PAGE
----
Driving while under the influence is a more common occurrence than many imagine. In fact, research reveals that a high number of individuals feel comfortable getting behind the wheel after having several drinks. Due to this issue becoming more prevalent in our society, it is crucial to provide more information on the topic. Law enforcement is dedicated to protecting the roads of Texas by monitoring for any DWI suspected activity.
In the event that you are suspected of or charged with a DWI, it is critical to have a team by your side. James H. Horton Law Firm, P.C. can help explain the laws that exist in Texas, helping you prepare if necessary.
What is the BAC Limit?
There is a common misconception that the 0.08 blood alcohol content regulation is a hard and fast rule. While it is true that you will face charges for a BAC of 0.08 and higher, there are also other situations where law enforcement can pull you over. If you have had a small amount to drink, but your driving and mental capabilities are impacted, you can still be stopped. You might find yourself wondering, what notifies law enforcement that you may be under the influence?
Signs of Impaired Driving
There are several signs that point towards driving while impaired. Perhaps the easiest one to spot is swerving, a sign that the driver is not able to focus properly. Law enforcement keeps their eyes peeled for this first. Other signs include sudden or frequent stopping, as well as random acceleration. Following another car too closely is also another potential signifier of driving under the influence. Without the capacity to make safe decisions, drivers could also fail to adhere to the basic driving laws, such as stopping at lights.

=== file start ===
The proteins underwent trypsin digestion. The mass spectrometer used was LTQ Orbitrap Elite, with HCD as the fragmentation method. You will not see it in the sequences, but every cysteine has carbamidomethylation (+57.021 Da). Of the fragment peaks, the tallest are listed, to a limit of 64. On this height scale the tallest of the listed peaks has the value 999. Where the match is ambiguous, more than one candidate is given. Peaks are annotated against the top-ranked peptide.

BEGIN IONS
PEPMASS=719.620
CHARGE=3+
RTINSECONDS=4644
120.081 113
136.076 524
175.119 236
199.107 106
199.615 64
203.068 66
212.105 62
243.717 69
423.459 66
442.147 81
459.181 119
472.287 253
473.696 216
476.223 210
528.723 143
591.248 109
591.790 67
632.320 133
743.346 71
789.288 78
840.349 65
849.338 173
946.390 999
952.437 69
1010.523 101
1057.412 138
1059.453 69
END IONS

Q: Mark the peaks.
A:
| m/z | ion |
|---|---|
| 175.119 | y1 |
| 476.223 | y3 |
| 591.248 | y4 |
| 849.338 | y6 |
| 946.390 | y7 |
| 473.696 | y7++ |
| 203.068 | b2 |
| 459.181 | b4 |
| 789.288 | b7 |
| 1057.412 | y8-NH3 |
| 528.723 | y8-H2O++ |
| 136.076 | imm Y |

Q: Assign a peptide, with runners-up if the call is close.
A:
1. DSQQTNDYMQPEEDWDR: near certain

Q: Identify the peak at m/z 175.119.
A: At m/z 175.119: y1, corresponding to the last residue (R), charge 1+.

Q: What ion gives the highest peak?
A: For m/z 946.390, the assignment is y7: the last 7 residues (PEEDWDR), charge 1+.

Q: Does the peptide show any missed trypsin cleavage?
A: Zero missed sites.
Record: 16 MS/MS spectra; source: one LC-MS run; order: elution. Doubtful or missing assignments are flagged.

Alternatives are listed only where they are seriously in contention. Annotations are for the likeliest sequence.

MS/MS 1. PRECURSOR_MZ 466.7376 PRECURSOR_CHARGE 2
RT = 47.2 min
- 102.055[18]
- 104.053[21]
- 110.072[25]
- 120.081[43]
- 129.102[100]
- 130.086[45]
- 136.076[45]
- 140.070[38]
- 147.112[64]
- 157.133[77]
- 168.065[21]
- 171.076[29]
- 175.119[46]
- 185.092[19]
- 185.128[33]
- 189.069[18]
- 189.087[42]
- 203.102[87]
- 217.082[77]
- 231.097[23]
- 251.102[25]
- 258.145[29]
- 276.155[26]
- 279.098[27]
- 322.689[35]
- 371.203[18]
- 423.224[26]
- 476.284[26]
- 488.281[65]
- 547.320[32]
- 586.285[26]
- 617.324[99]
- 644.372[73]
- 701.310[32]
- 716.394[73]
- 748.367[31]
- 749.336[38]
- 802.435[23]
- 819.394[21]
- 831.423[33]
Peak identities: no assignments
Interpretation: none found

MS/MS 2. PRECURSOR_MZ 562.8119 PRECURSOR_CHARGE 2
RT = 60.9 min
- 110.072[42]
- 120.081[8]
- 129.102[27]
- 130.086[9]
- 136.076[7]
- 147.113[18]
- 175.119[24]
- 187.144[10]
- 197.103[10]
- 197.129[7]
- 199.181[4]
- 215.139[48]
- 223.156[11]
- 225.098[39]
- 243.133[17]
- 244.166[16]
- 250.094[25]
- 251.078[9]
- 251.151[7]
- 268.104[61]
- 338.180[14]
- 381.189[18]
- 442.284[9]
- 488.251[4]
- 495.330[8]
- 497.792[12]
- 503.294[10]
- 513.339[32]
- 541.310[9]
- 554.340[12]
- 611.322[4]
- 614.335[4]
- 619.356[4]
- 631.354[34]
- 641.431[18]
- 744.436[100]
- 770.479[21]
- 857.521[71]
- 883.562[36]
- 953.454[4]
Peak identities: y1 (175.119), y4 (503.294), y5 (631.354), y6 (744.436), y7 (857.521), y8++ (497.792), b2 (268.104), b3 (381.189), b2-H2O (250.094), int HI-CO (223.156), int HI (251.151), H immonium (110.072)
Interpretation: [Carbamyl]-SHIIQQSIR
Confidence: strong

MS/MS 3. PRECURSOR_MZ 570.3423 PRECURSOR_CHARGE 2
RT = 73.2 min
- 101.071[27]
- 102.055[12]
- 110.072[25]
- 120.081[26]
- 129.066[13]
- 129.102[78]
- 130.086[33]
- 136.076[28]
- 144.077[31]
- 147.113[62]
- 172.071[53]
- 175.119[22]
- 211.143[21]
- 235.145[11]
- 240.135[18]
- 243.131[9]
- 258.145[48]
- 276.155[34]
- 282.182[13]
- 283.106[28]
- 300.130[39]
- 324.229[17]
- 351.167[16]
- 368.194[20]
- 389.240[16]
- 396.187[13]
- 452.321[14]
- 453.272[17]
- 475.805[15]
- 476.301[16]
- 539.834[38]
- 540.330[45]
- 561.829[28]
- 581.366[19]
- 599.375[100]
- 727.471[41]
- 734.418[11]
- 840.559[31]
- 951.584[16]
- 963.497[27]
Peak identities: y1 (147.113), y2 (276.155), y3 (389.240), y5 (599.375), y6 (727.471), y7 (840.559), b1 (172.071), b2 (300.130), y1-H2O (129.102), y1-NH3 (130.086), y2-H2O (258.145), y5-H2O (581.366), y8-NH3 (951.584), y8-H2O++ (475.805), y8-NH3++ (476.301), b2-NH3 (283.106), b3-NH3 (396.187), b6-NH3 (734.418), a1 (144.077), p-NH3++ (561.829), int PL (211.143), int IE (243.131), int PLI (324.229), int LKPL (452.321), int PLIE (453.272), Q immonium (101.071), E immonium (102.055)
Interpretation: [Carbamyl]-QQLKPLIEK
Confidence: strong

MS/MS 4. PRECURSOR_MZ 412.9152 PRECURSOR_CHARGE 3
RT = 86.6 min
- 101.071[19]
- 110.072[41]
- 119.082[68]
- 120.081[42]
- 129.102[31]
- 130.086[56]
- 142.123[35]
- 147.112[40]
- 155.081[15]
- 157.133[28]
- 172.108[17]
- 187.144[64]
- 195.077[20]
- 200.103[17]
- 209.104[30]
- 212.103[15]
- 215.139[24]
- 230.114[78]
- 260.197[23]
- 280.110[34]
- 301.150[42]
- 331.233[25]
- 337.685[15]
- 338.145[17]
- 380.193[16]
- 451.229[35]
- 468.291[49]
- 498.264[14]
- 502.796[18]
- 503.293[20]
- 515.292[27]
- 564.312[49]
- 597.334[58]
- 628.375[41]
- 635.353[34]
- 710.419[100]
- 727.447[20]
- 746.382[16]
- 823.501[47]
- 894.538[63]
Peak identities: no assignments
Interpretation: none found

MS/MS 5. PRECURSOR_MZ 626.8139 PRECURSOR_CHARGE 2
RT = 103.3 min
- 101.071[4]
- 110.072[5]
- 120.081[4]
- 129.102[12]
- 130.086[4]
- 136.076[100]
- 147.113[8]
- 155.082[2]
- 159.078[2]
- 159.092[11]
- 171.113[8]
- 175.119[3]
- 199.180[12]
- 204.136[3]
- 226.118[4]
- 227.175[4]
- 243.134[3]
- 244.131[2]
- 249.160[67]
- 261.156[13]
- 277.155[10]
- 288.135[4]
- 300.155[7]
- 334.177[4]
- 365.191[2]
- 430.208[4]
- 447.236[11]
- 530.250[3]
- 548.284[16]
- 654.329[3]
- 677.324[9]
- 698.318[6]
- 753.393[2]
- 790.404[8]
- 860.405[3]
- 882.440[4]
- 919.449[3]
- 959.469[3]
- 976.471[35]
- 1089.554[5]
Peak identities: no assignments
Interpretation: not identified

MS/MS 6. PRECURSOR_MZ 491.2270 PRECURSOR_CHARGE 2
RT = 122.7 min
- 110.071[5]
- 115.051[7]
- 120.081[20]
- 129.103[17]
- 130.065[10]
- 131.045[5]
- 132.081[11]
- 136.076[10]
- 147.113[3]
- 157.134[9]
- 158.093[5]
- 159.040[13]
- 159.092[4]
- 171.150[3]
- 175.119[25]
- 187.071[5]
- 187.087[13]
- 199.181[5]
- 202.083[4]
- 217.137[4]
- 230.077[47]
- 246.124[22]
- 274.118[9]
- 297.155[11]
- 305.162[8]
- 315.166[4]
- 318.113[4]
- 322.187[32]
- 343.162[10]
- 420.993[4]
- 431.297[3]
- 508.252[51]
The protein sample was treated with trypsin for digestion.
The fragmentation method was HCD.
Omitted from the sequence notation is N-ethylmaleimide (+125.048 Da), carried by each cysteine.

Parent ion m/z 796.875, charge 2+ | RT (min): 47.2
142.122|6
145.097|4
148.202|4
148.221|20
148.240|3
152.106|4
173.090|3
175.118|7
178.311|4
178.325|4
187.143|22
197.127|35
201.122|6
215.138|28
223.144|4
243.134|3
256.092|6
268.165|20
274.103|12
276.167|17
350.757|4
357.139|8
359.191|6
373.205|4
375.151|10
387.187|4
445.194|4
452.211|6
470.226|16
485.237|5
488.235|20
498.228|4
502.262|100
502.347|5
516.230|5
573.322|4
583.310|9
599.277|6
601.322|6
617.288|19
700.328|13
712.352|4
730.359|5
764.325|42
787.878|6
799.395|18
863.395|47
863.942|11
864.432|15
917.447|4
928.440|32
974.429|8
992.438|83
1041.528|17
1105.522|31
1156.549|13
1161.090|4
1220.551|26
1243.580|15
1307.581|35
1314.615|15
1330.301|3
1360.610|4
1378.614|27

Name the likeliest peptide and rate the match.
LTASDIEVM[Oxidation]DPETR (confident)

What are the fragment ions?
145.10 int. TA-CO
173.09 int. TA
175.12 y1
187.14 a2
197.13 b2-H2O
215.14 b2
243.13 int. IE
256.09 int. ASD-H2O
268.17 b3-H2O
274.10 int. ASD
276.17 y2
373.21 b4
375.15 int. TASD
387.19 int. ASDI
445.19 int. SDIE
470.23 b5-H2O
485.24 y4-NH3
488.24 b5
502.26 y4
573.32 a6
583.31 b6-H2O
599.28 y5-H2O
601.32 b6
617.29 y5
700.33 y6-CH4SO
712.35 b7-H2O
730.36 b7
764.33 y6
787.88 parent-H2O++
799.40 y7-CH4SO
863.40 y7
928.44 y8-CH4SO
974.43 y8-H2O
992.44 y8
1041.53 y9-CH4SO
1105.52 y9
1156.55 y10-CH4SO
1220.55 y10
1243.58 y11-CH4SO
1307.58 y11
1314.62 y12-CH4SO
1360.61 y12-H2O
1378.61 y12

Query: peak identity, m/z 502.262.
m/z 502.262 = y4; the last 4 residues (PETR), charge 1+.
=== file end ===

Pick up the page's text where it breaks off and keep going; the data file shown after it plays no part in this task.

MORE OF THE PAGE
If You Are Pulled Over
If you are pulled over and suspected of driving while impaired, you can face several different tests. These are established in order to determine whether or not an individual is under the influence. Within the Standardized Field Sobriety Test, there are three different processes that you have to go through.
Horizontal Gaze Nystagmus (HGN) Test: This involves the officer assessing the eyes of the individual. They will move a pen or another small object back and forth to track their movement.
Walk-and-Turn Test: In this test, the individual will be instructed to take roughly 9 steps one way and back in a straight line. If they are unable to keep their balance or follow the line, they may be impaired.
One-Leg Stand Test: The officer will tell the individual to balance one foot in the air for 30 seconds. If they are unable to keep their balance, sway, or bounce, that can signify intoxication.
What Happens If You Are Charged
Depending on the number of offenses you have, the level of charges is different in Texas.
If you are facing your first DWI offense in Texas, you could have up to a 180 day stay in prison. Furthermore, there is the potential for anywhere between 24-200 hours of community service. Your license could face up to a year of suspension as well. There is the potential for up to $2,000 in fines, not including the additional costs to retain your license.
With a second DWI offense, you face more severe penalties. Your prison stay could be as long as a year, with a potential for 80-200 hours of additional community service. The length of time for license suspension is also longer, up to 2 years. Fines could go up to $4,000 in these cases. Furthermore, you will have to install a Deep Lung Air Device, which monitors your BAC and shuts off the vehicle if it is over the limit.
Facing a third-time DWI offense results in up to 10 years in prison, and anywhere from 140-800 hours of community service. Your license could be suspended for up to 2 years still. However, fines could be up to $10,000. You will still have to install the Deep Lung Air Device in your vehicle.
Facing Charges? James H. Horton Law Firm, P.C. is Here
Going through a DWI charge is by no means an easy process. Having an experienced defense team on your side can drastically change your outcome.